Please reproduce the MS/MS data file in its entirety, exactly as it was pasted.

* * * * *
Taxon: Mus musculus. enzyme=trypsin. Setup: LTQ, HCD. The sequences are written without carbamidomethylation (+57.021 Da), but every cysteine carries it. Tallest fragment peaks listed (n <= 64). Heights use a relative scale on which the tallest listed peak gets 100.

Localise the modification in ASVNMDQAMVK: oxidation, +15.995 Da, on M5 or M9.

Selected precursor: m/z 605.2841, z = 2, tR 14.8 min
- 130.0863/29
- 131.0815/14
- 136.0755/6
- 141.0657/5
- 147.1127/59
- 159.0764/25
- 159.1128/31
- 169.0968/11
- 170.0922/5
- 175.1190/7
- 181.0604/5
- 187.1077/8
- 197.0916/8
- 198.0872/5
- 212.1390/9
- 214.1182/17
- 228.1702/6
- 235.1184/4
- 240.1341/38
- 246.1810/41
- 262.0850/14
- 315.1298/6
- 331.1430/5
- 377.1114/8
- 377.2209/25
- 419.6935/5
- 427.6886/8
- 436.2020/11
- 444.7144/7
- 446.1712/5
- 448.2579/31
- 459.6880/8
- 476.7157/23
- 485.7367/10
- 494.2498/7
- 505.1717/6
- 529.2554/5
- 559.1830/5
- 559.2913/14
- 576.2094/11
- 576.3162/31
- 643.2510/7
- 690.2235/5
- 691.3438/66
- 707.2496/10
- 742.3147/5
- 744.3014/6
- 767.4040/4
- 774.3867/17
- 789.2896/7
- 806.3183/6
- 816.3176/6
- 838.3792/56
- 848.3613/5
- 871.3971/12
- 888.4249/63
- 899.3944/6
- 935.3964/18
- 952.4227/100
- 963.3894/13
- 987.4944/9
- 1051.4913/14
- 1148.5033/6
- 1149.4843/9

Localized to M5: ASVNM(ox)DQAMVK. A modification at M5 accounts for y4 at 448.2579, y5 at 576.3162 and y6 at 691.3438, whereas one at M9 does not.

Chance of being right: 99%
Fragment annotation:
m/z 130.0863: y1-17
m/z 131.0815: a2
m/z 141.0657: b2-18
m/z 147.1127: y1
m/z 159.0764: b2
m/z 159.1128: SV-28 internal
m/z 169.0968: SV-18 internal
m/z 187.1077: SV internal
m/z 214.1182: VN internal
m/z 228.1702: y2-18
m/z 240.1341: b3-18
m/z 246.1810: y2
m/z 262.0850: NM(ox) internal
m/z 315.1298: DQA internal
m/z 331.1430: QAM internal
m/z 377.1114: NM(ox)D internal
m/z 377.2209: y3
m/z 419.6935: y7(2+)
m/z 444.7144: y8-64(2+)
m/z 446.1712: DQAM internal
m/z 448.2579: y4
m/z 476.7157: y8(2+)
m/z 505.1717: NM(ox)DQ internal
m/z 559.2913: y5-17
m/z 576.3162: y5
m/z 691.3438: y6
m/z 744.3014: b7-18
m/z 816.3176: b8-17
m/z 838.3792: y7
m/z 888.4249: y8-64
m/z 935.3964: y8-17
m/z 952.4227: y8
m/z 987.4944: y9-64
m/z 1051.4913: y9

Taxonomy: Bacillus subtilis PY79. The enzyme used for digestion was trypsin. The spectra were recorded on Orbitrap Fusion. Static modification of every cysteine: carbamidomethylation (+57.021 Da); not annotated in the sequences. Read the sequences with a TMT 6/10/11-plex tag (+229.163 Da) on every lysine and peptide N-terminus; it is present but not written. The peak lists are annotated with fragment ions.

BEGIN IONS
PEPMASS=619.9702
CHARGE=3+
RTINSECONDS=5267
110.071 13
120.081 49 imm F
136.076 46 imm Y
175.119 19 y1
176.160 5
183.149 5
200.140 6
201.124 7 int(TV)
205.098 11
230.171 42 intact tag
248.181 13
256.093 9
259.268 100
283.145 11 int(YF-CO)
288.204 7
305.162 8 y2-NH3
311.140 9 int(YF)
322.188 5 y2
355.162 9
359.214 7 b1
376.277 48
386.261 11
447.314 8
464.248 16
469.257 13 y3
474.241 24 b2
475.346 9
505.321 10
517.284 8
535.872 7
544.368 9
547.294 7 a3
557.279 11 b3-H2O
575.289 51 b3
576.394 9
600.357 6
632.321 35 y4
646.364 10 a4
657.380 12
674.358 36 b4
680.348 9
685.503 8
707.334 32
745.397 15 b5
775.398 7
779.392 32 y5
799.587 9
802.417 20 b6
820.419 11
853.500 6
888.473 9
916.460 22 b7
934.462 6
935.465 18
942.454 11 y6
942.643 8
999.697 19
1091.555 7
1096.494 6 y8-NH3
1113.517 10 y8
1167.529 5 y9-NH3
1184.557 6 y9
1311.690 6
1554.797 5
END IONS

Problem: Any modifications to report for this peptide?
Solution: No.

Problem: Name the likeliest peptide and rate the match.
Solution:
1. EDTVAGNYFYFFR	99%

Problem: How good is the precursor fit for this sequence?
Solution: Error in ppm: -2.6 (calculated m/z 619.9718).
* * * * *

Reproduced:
Taxon: Mus musculus. enzyme=trypsin. Setup: LTQ, HCD. The sequences are written without carbamidomethylation (+57.021 Da), but every cysteine carries it. Tallest fragment peaks listed (n <= 64). Heights use a relative scale on which the tallest listed peak gets 100.

Localise the modification in ASVNMDQAMVK: oxidation, +15.995 Da, on M5 or M9.

Selected precursor: m/z 605.2841, z = 2, tR 14.8 min
- 130.0863/29
- 131.0815/14
- 136.0755/6
- 141.0657/5
- 147.1127/59
- 159.0764/25
- 159.1128/31
- 169.0968/11
- 170.0922/5
- 175.1190/7
- 181.0604/5
- 187.1077/8
- 197.0916/8
- 198.0872/5
- 212.1390/9
- 214.1182/17
- 228.1702/6
- 235.1184/4
- 240.1341/38
- 246.1810/41
- 262.0850/14
- 315.1298/6
- 331.1430/5
- 377.1114/8
- 377.2209/25
- 419.6935/5
- 427.6886/8
- 436.2020/11
- 444.7144/7
- 446.1712/5
- 448.2579/31
- 459.6880/8
- 476.7157/23
- 485.7367/10
- 494.2498/7
- 505.1717/6
- 529.2554/5
- 559.1830/5
- 559.2913/14
- 576.2094/11
- 576.3162/31
- 643.2510/7
- 690.2235/5
- 691.3438/66
- 707.2496/10
- 742.3147/5
- 744.3014/6
- 767.4040/4
- 774.3867/17
- 789.2896/7
- 806.3183/6
- 816.3176/6
- 838.3792/56
- 848.3613/5
- 871.3971/12
- 888.4249/63
- 899.3944/6
- 935.3964/18
- 952.4227/100
- 963.3894/13
- 987.4944/9
- 1051.4913/14
- 1148.5033/6
- 1149.4843/9

Localized to M5: ASVNM(ox)DQAMVK. A modification at M5 accounts for y4 at 448.2579, y5 at 576.3162 and y6 at 691.3438, whereas one at M9 does not.

Chance of being right: 99%
Fragment annotation:
m/z 130.0863: y1-17
m/z 131.0815: a2
m/z 141.0657: b2-18
m/z 147.1127: y1
m/z 159.0764: b2
m/z 159.1128: SV-28 internal
m/z 169.0968: SV-18 internal
m/z 187.1077: SV internal
m/z 214.1182: VN internal
m/z 228.1702: y2-18
m/z 240.1341: b3-18
m/z 246.1810: y2
m/z 262.0850: NM(ox) internal
m/z 315.1298: DQA internal
m/z 331.1430: QAM internal
m/z 377.1114: NM(ox)D internal
m/z 377.2209: y3
m/z 419.6935: y7(2+)
m/z 444.7144: y8-64(2+)
m/z 446.1712: DQAM internal
m/z 448.2579: y4
m/z 476.7157: y8(2+)
m/z 505.1717: NM(ox)DQ internal
m/z 559.2913: y5-17
m/z 576.3162: y5
m/z 691.3438: y6
m/z 744.3014: b7-18
m/z 816.3176: b8-17
m/z 838.3792: y7
m/z 888.4249: y8-64
m/z 935.3964: y8-17
m/z 952.4227: y8
m/z 987.4944: y9-64
m/z 1051.4913: y9

Taxonomy: Bacillus subtilis PY79. The enzyme used for digestion was trypsin. The spectra were recorded on Orbitrap Fusion. Static modification of every cysteine: carbamidomethylation (+57.021 Da); not annotated in the sequences. Read the sequences with a TMT 6/10/11-plex tag (+229.163 Da) on every lysine and peptide N-terminus; it is present but not written. The peak lists are annotated with fragment ions.

BEGIN IONS
PEPMASS=619.9702
CHARGE=3+
RTINSECONDS=5267
110.071 13
120.081 49 imm F
136.076 46 imm Y
175.119 19 y1
176.160 5
183.149 5
200.140 6
201.124 7 int(TV)
205.098 11
230.171 42 intact tag
248.181 13
256.093 9
259.268 100
283.145 11 int(YF-CO)
288.204 7
305.162 8 y2-NH3
311.140 9 int(YF)
322.188 5 y2
355.162 9
359.214 7 b1
376.277 48
386.261 11
447.314 8
464.248 16
469.257 13 y3
474.241 24 b2
475.346 9
505.321 10
517.284 8
535.872 7
544.368 9
547.294 7 a3
557.279 11 b3-H2O
575.289 51 b3
576.394 9
600.357 6
632.321 35 y4
646.364 10 a4
657.380 12
674.358 36 b4
680.348 9
685.503 8
707.334 32
745.397 15 b5
775.398 7
779.392 32 y5
799.587 9
802.417 20 b6
820.419 11
853.500 6
888.473 9
916.460 22 b7
934.462 6
935.465 18
942.454 11 y6
942.643 8
999.697 19
1091.555 7
1096.494 6 y8-NH3
1113.517 10 y8
1167.529 5 y9-NH3
1184.557 6 y9
1311.690 6
1554.797 5
END IONS

Problem: Any modifications to report for this peptide?
Solution: No.

Problem: Name the likeliest peptide and rate the match.
Solution:
1. EDTVAGNYFYFFR	99%

Problem: How good is the precursor fit for this sequence?
Solution: Error in ppm: -2.6 (calculated m/z 619.9718).